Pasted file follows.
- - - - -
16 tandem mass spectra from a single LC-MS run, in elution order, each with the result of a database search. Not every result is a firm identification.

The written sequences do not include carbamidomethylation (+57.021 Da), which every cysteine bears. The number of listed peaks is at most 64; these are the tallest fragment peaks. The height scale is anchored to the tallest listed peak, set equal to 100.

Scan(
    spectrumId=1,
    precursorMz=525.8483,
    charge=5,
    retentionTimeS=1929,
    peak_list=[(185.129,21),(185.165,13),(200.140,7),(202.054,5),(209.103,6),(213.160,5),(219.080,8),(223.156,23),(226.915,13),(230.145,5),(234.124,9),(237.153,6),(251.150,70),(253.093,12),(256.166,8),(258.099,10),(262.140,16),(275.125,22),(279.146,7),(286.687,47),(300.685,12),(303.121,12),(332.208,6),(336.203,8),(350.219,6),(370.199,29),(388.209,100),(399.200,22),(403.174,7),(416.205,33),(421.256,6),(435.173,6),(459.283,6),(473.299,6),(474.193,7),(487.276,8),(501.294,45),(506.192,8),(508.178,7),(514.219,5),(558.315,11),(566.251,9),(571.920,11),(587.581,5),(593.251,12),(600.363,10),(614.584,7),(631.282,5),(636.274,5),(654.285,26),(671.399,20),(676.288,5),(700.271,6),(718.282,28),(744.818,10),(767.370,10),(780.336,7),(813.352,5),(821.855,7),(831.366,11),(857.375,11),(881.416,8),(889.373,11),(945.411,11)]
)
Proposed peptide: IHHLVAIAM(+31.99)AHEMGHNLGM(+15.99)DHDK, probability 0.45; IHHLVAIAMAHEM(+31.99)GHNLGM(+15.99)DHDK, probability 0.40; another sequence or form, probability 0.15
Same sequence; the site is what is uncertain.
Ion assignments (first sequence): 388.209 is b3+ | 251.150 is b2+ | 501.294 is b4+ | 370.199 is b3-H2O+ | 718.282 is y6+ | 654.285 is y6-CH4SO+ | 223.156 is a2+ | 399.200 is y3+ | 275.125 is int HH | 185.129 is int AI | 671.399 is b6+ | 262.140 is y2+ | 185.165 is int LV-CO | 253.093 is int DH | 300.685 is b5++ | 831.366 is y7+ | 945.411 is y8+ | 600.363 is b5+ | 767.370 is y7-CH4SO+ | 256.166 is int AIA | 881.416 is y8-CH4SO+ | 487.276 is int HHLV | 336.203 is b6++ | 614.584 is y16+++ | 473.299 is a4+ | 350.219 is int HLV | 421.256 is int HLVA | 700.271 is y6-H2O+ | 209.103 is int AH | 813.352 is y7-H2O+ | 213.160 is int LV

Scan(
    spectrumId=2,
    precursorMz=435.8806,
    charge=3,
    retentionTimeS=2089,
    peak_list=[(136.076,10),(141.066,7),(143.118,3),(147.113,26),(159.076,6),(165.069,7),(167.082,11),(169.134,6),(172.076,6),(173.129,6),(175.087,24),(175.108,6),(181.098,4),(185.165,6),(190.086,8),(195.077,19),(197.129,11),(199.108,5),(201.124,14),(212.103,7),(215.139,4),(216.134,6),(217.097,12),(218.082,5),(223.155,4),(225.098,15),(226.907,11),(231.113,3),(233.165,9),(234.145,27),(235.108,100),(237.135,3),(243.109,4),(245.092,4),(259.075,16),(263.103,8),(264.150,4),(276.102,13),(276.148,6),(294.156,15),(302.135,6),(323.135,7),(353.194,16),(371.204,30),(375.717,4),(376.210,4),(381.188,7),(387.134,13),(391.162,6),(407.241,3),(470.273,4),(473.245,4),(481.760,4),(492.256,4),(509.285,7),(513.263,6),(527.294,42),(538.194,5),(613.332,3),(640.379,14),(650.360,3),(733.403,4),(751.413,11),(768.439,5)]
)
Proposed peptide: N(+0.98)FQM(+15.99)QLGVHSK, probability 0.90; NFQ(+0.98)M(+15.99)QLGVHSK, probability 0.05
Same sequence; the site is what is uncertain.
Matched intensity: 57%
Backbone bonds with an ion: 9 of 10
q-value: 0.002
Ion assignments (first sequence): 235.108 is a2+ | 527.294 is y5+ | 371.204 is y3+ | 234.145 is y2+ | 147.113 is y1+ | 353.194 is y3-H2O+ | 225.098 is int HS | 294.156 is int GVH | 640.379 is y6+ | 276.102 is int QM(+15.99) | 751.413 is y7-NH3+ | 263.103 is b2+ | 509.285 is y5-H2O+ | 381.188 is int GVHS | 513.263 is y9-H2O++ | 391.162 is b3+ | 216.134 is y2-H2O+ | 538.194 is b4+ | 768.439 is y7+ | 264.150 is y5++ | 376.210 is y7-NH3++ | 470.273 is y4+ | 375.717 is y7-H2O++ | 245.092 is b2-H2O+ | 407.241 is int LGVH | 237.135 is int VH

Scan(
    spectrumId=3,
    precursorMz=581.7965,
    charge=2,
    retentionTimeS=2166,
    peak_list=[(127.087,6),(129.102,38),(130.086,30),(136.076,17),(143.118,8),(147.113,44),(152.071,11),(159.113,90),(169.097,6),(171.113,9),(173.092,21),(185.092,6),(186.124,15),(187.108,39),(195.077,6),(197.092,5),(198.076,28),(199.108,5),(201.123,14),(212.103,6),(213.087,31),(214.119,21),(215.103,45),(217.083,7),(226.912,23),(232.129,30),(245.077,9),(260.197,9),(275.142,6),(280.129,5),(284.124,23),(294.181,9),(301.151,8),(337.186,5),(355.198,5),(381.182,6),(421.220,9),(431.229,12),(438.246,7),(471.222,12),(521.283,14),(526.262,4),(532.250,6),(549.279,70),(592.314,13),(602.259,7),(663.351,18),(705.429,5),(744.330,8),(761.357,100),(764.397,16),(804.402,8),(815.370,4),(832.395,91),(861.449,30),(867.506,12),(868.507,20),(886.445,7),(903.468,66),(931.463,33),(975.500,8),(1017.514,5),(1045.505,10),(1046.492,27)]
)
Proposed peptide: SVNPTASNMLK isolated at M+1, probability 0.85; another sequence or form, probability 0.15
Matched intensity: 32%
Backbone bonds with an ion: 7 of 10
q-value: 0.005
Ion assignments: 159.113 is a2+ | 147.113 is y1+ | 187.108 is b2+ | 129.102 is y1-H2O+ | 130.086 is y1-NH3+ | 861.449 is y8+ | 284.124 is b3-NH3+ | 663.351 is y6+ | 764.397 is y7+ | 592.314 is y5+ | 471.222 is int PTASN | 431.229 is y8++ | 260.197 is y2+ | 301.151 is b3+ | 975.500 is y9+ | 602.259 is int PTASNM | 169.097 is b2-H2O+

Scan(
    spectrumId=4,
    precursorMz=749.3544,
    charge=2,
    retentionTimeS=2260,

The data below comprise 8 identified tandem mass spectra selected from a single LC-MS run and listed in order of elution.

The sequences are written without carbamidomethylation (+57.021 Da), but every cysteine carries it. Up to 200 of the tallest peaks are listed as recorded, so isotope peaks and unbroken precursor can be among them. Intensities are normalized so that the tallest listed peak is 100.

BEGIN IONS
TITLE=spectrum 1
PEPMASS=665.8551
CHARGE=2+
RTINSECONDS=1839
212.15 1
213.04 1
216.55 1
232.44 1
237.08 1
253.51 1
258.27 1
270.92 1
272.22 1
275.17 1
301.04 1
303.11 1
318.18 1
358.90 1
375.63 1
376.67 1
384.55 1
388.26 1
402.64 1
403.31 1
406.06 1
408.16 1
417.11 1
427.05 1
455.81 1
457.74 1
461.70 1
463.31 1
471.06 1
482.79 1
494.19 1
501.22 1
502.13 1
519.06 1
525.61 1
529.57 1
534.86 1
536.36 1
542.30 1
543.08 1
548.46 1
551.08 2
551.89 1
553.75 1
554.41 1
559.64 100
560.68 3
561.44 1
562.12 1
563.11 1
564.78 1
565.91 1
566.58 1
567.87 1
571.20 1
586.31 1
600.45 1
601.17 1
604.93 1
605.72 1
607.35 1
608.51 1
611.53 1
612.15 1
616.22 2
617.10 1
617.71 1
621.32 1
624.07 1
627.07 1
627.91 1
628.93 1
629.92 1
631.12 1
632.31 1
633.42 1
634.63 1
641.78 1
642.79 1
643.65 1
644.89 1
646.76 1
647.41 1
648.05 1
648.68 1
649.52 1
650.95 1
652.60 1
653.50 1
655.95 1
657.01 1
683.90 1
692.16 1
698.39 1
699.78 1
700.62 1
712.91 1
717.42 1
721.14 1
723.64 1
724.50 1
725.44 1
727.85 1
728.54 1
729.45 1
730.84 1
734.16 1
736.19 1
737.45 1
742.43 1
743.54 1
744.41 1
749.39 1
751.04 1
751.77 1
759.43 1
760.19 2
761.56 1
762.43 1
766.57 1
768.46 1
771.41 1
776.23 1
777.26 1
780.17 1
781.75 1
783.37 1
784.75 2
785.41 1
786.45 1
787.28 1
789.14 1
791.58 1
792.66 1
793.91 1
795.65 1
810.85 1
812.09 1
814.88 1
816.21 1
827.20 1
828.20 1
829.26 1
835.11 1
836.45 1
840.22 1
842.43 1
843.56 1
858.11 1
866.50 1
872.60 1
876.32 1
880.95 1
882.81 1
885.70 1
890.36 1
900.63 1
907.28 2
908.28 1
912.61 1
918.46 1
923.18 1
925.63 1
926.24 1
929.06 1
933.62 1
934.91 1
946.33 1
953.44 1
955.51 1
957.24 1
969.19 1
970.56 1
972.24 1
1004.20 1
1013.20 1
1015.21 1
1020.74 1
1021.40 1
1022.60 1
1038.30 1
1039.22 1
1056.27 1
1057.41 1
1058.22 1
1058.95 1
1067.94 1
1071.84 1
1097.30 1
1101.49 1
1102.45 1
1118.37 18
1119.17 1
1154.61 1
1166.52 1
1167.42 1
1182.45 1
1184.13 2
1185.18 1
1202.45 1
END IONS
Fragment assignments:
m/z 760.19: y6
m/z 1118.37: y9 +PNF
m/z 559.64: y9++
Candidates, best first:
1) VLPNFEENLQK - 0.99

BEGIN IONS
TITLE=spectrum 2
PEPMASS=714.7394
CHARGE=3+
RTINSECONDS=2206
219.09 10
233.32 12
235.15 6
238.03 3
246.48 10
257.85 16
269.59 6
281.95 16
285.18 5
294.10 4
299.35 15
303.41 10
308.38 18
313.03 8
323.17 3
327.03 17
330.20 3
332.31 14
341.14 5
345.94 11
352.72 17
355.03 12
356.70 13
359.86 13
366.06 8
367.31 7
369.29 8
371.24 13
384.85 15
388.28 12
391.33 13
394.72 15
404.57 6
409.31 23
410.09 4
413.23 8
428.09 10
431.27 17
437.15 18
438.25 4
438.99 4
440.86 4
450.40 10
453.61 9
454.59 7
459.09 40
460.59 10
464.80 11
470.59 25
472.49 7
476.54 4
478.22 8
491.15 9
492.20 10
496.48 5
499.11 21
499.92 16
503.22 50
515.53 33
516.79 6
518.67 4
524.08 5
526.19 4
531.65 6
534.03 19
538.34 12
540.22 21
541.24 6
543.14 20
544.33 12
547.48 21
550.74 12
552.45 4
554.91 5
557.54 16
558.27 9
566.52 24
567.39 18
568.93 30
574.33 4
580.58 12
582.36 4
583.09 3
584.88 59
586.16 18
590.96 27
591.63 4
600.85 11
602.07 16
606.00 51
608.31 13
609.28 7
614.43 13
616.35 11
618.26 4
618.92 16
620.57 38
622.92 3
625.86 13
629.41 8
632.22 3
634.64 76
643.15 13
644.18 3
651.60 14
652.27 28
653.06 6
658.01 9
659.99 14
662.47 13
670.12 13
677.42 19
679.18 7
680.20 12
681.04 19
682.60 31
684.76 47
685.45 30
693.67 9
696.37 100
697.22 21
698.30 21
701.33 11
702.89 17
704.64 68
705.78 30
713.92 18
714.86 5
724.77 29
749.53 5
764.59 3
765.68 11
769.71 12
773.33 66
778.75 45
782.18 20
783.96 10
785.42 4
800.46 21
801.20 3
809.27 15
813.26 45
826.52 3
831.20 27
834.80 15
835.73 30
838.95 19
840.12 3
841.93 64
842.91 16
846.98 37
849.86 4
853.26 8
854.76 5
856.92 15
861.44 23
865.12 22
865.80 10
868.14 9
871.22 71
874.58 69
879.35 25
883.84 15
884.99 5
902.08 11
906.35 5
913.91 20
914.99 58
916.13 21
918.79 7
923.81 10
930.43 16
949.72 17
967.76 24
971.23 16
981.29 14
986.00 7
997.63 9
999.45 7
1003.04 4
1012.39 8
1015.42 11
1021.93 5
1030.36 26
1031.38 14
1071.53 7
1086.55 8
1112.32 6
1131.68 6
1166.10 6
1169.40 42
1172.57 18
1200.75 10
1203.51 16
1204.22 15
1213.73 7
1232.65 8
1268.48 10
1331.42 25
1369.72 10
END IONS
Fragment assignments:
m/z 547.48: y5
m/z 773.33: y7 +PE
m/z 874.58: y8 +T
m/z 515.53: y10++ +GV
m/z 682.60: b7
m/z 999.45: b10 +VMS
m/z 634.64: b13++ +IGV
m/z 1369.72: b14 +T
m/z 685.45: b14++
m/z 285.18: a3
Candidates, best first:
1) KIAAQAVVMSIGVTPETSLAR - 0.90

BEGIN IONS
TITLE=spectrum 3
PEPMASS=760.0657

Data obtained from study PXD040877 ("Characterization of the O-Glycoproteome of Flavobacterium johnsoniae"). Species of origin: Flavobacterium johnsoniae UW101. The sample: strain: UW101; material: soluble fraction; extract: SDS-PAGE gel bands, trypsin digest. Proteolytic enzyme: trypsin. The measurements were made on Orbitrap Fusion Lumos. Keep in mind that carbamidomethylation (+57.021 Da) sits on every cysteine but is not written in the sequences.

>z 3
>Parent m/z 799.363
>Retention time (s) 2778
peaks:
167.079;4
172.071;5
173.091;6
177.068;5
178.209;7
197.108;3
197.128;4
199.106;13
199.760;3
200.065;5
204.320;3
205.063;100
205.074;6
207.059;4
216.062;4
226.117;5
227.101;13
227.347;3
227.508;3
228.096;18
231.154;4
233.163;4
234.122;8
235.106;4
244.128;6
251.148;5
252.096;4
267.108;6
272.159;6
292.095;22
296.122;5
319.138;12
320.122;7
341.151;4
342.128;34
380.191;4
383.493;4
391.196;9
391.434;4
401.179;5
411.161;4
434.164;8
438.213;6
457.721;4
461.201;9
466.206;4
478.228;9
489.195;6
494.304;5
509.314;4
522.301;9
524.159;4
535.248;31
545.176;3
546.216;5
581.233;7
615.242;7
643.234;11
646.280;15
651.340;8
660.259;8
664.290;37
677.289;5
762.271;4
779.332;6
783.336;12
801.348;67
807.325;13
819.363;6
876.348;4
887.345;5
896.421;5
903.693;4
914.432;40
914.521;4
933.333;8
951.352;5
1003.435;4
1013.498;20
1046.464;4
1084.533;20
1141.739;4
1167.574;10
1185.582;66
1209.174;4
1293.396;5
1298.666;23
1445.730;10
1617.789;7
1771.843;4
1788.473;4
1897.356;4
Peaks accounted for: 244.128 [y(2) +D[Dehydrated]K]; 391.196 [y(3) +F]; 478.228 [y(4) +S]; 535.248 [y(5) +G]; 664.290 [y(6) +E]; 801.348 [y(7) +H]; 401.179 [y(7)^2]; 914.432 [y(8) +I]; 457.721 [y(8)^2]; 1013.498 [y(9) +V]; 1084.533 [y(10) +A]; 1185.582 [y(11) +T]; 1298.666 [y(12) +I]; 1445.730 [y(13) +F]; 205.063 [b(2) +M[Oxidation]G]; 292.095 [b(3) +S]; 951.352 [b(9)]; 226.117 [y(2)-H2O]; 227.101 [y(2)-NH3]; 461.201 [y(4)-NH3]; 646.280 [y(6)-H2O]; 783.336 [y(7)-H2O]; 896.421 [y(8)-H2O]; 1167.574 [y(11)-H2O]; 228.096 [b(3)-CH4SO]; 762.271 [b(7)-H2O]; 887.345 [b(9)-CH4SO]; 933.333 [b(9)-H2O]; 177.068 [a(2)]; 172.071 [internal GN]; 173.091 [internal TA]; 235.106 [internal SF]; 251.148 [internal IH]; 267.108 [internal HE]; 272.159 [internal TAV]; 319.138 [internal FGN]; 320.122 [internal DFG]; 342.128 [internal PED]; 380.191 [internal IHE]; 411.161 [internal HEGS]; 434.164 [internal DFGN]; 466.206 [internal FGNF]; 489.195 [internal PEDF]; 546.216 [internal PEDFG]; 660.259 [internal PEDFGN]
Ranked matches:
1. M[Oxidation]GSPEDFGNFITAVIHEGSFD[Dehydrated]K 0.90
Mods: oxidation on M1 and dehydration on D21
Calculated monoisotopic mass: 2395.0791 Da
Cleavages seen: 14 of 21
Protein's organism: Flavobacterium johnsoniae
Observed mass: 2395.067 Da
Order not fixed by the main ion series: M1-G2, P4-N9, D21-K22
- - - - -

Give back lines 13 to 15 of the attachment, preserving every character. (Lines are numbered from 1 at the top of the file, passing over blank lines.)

Scan(
    spectrumId=2,
    precursorMz=435.8806,